A good education is often the foundation of a happy and successful life. Recently, much focus has been given to non-academic pathways, and an alleged ‘devaluation’ of the university degree. However, it’s hard to argue with the data, with research showing that, when compared to non-graduates, graduates are both employed at a greater rate and earn more on average. The UK is blessed with a number of world class universities, and it’s important for the economic and social health of the country that young people of all social backgrounds are provided the opportunity to attend.
The importance of accessibility is well understood by faculties and government alike, and we can point to several initiatives designed to further this aim. Many of these focus on removing economic obstacles to university, and while financial barriers are definitely significant, the programmes aimed at removing them are often too narrow in their scope. The cost of tuition will certainly prevent many from pursuing higher education, especially with fees costing £9,250 a year, and with the average graduate now leaving with a total debt of £40,000. However, the focus placed on tuition fees has inadvertently distracted from one of the biggest costs to students: the price of university textbooks.
The costs of textbooks and the effect on students
The price of university textbooks has grown at an incredibly rapid rate. Statistics show that the cost of academic materials has increased by 1,041% since 1977 – almost four times the overall rate of inflation in the wider economy. This means that the typical contemporary student should expect to spend between £450 and £1,070 on their textbook and equipment needs per year. These certainly aren’t insignificant figures, and with broader living costs such as student accommodation also having grown rapidly, this creates a squeeze on many students’ finances.
This prohibitive cost of new materials often forces students to seek out alternative avenues. Some might be able to find copies of textbooks within their university libraries, but the demand for these often far outstrips the number of books available. Furthermore, COVID has highlighted that physical access to libraries is not always possible; a day-to-day reality for some differently-abled students. Thus, some students will unfortunately miss out, and many students are forced to forgo essential textbooks.
This disproportionately impacts those from more challenging economic backgrounds. Not only does it act as a downward force on their academic performance, it could also affect the courses they are able to take, with poorer students only able to choose courses which require fewer textbooks. This creates a stratified, two-tiered structure for education, where richer students are not only able to choose from a wider range of subjects, but are more likely to succeed due to their background.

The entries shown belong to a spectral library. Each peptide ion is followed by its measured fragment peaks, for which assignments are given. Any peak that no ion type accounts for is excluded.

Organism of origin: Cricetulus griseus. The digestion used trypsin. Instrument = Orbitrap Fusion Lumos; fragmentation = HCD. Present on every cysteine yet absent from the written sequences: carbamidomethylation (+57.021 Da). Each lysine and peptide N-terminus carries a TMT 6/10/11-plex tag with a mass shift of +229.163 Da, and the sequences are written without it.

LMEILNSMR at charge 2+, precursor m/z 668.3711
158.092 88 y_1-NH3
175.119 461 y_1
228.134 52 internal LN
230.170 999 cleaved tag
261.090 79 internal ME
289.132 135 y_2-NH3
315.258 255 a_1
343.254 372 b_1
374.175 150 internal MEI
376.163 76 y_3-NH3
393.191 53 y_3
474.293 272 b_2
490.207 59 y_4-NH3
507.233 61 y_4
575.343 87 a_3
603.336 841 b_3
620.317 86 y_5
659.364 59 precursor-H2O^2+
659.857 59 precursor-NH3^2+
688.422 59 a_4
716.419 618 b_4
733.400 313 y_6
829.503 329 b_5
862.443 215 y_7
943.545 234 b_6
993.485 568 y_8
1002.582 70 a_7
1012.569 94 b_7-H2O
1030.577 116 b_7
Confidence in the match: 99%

Why prices are so high
While many publishers would like to produce materials at a more affordable price point, unfortunately the economics of textbooks has prevented them from doing so.
Copyright fees, for instance, can be incredibly expensive. As an example, a literature anthology which would be commonly used on an English course would involve clearing hundreds, or potentially even thousands, of different copyrights. There are also a number of other costs involved with the production of a textbook, including paying editorial staff for their refinement of drafts and spending money on marketing the book.
“There are also no limits to the number of copies that a digital library can hold, so no longer will students be forced to compete over limited copies”
Further, for certain subjects, ensuring that a textbook is filled with the most up-to-date information results in costly issuing and reissuing new editions of a textbook. While a Shakespearean text might not need such consistent updating, the same cannot be said of a book looking at astronomy or biology, for example.
Finally, the production of physical textbooks isn’t something which can be scaled simply. While it’s possible to produce some economies of scale, the reality remains that each additional book requires more paper, more ink, more electricity, as well as increasing overall distribution costs. All of these factors contribute to the high cost of textbooks.
How technology can help
Modern technology allows us to work towards an outcome that benefits publishers, students and faculties alike. Digital textbooks drastically reduce the production and distribution costs associated with physical textbooks. Where before, a publisher would incur a significant cost to produce an additional copy or update a book, with a digital edition this can be done almost instantly at very little cost. There are also no limits to the number of copies that a digital library can hold, so no longer will students be forced to compete over limited copies. Similarly, there are next to no costs for distributing a new edition. These savings experienced by the publisher can be passed onto faculties and students, saving them money.
Digital textbooks also increase accessibility for students with disabilities; for example, digital textbooks can be packaged together with ‘read aloud’ options, and customisable font sizes to provide options for those with different needs. This can help to further accessibility and also reduce barriers to higher education.
Much progress has been made when it comes to furthering levels of educational accessibility, but more work needs to be done. Up until now, the economics of textbook production had unfortunately resulted in unaffordable prices for students and universities. However, by leveraging digital textbook technology, the materials can be produced and made available at a fair price to all, allowing everyone to benefit from a university education.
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